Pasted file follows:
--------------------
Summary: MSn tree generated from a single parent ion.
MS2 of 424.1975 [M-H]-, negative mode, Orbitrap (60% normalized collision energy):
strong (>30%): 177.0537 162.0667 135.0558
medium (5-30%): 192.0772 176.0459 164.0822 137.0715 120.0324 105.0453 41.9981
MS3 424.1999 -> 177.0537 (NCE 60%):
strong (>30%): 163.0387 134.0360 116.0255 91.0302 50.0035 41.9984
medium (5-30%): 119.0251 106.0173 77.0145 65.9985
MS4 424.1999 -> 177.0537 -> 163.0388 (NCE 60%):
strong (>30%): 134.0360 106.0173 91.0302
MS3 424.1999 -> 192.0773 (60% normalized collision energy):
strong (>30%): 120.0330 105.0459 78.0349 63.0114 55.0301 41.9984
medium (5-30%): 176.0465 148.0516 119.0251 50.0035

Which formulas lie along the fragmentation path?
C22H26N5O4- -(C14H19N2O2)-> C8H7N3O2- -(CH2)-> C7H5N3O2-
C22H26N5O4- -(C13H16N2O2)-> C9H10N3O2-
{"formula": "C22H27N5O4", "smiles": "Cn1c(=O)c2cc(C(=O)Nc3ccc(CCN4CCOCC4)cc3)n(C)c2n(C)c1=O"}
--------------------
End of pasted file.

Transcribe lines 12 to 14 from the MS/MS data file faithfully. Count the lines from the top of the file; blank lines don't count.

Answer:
medium (5-30%): 176.0465 148.0516 119.0251 50.0035

Which formulas lie along the fragmentation path?
C22H26N5O4- -(C14H19N2O2)-> C8H7N3O2- -(CH2)-> C7H5N3O2-